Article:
Q. What is Bosch doing to help security directors understand new technologies available to them?

A. Educating decision makers on advanced technologies helps generate market demand and bring more business to dealers and integrators. We host seminars and conduct demonstrations and educational forums for end users. For example, in 2008, we hosted a forum on emerging technologies for loss prevention, physical security and protection personnel from national retailers and other commercial enterprises.

Q. What has Bosch done recently to make it easy to do business with the company?

A. This is an area where we believe the task is never finished. In 2008, we undertook a number of new initiatives to better equip our customers with the tools they need to be successful. We created a presales team to assist customers before a sale with information on part numbers, pricing, and system configuration and design. Bosch also invested more than $500,000 over the last 18 months to bolster its training offerings for customers.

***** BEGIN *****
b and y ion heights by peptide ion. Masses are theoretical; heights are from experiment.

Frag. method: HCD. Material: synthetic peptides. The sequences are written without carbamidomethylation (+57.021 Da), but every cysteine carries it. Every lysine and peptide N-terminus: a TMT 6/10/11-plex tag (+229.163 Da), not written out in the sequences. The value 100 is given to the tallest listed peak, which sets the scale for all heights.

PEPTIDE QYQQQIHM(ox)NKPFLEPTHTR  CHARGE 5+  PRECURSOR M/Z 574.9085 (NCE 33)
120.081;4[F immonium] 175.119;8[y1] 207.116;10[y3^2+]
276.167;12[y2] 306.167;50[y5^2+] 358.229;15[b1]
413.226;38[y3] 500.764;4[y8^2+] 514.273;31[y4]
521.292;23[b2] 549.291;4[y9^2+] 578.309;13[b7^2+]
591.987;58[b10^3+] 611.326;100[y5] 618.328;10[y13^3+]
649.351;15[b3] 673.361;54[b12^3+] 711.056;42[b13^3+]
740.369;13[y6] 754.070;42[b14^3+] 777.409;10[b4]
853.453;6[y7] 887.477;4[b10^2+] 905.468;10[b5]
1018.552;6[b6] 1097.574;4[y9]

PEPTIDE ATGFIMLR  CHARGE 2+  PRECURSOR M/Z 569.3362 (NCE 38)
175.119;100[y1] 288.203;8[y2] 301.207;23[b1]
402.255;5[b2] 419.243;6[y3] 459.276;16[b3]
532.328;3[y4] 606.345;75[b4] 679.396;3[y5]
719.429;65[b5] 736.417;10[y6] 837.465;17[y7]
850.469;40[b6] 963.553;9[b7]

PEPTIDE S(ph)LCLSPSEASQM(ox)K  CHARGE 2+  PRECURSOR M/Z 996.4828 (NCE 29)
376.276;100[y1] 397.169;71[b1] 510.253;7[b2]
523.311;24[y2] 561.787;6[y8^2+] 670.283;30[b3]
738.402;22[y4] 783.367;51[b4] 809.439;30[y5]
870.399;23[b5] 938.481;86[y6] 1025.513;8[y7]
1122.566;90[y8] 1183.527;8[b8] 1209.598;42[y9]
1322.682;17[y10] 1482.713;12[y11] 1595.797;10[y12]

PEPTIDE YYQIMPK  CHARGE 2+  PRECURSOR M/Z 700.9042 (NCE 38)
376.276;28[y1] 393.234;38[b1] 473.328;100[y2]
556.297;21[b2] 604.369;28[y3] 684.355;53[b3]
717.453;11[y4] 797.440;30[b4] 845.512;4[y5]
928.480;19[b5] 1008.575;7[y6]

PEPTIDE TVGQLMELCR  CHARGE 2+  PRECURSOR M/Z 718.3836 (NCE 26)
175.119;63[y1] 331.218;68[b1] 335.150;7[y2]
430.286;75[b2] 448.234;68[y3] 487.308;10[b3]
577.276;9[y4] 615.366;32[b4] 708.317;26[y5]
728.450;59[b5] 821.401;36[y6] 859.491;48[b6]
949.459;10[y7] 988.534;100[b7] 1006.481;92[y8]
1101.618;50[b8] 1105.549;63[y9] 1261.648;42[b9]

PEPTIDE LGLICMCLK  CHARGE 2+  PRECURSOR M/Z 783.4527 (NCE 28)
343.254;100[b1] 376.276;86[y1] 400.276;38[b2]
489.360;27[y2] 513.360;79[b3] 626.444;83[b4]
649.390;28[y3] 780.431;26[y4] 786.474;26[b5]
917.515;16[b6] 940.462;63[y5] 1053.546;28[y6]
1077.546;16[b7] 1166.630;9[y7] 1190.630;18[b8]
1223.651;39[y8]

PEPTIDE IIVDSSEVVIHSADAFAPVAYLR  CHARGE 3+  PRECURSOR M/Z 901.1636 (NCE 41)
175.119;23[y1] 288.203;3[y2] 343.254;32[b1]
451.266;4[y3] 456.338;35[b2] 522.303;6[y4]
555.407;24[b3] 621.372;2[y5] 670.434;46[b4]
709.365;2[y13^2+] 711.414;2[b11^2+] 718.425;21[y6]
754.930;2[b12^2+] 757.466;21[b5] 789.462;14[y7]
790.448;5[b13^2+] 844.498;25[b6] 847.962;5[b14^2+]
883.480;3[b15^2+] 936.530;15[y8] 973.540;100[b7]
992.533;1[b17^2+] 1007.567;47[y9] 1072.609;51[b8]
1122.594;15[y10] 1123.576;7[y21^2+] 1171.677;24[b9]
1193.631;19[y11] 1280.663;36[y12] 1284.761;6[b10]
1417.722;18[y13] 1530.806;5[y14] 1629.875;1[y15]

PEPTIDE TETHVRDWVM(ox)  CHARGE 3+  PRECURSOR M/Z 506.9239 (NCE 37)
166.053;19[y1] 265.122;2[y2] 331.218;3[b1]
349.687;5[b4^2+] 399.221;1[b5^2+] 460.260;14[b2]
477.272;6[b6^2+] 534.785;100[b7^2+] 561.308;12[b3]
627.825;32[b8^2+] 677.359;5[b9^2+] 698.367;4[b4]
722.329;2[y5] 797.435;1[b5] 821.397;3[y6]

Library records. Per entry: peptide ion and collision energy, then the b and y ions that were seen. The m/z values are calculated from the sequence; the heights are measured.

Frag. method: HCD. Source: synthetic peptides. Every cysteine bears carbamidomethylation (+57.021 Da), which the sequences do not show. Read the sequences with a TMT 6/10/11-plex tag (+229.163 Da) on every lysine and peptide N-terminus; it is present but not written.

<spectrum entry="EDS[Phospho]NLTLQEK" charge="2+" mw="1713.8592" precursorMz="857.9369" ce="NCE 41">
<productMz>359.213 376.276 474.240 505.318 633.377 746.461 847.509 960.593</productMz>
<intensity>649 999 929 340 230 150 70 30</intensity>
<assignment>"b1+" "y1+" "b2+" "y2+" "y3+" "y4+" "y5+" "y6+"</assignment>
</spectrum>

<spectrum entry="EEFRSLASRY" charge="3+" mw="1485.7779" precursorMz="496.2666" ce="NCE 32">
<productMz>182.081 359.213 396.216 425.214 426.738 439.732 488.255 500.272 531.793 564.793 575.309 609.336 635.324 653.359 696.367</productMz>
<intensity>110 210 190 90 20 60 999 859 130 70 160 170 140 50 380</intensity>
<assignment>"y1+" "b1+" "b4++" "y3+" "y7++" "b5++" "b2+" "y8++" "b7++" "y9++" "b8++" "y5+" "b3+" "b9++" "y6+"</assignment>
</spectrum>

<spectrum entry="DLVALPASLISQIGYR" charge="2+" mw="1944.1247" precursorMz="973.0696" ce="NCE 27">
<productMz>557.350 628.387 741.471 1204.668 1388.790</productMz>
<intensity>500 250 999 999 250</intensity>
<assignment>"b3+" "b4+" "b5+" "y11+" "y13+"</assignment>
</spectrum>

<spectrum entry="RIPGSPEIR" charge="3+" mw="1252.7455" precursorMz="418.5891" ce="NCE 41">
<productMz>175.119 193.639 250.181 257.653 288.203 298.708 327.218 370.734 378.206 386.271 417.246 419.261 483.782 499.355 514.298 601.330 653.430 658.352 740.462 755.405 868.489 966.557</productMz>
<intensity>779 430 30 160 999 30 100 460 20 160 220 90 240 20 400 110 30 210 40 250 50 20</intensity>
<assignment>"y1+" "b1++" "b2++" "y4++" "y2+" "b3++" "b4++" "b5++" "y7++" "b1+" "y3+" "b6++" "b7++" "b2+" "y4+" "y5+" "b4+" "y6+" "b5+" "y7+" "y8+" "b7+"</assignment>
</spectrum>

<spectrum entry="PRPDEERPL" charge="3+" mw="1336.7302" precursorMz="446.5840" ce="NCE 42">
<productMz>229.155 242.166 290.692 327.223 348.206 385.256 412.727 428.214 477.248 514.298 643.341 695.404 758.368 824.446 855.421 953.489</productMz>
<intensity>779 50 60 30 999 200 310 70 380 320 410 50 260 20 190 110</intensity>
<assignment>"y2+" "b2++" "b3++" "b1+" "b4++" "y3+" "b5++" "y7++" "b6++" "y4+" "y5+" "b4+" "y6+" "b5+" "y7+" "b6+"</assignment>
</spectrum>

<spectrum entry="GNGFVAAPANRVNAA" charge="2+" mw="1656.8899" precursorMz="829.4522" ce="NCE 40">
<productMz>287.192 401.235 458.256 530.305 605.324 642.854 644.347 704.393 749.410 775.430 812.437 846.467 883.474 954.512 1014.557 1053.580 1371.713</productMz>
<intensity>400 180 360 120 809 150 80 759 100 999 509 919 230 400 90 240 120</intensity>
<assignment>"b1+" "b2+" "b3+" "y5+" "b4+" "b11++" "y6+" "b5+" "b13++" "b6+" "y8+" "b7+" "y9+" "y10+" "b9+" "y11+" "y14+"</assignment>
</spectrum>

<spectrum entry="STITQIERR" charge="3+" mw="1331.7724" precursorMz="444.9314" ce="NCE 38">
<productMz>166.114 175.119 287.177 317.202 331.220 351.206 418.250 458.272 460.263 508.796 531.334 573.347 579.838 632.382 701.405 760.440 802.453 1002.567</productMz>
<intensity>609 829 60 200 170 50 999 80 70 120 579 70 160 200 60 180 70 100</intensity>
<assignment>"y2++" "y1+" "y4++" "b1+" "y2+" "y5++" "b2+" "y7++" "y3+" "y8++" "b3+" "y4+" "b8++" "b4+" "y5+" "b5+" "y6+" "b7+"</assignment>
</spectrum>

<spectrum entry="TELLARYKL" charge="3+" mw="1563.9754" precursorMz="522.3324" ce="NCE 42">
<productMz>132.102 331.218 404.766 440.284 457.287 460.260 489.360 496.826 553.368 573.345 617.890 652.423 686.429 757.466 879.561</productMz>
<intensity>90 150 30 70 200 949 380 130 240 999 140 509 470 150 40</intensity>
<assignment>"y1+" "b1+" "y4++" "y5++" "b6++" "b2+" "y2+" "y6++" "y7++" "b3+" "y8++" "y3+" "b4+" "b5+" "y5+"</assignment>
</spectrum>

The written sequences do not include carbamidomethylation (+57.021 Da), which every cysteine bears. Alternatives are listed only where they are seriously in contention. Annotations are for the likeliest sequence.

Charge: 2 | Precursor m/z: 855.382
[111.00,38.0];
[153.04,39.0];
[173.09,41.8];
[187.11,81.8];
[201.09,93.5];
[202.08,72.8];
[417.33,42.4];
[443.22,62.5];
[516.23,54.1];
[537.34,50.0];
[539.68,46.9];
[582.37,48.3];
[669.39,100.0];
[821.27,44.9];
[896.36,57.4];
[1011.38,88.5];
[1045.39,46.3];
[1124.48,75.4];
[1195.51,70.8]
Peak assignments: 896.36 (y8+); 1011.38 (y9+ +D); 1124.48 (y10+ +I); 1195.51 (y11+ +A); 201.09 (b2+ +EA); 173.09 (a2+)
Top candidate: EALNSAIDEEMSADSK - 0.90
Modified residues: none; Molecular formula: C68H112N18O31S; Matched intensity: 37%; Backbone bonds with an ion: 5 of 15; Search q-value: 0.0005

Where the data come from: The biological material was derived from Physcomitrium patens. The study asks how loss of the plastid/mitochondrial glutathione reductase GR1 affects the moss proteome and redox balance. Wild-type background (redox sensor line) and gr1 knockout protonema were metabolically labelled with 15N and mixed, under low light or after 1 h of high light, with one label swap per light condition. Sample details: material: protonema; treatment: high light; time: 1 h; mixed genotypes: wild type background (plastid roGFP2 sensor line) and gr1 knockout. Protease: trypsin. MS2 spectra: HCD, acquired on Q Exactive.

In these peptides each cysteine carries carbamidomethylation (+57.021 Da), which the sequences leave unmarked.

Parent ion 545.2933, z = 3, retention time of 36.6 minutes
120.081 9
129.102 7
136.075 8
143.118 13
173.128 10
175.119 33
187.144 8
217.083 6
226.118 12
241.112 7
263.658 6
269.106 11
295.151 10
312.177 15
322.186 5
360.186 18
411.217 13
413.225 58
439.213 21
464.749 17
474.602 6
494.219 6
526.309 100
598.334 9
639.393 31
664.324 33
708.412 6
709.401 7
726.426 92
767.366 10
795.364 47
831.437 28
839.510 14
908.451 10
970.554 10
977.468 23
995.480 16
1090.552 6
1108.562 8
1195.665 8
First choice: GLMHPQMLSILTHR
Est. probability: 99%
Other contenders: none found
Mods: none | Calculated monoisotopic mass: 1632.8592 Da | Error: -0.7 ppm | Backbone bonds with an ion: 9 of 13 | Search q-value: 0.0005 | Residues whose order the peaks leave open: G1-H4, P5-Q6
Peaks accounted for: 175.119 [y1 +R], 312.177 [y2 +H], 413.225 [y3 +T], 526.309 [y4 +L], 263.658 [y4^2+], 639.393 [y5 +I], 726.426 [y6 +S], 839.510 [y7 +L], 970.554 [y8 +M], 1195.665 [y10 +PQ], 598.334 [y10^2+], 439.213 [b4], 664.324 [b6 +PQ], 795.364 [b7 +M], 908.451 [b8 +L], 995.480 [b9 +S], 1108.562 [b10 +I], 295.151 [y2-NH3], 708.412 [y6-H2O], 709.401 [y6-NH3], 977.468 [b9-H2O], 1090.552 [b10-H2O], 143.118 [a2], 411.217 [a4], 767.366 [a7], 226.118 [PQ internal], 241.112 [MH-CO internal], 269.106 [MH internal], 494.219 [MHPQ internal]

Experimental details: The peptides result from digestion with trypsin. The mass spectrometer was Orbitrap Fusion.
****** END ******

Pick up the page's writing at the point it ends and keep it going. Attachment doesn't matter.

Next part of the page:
We opened two new training centers, and we introduced a greater range of eLearning offerings that help customers’ technicians and sales personnel become familiar with Bosch technology without the expense of travel and time away from billable client activities.

We also held meetings with groups of dealers to understand how we can improve and to hear about their experiences in doing business with Bosch. From these meetings, we have gained new ideas and have been able to test current plans to make sure they’ll make a positive impact on our customers. We will continue to host customer focus groups in 2009 and beyond.

This article originally appeared in the January 2009 issue of Security Today.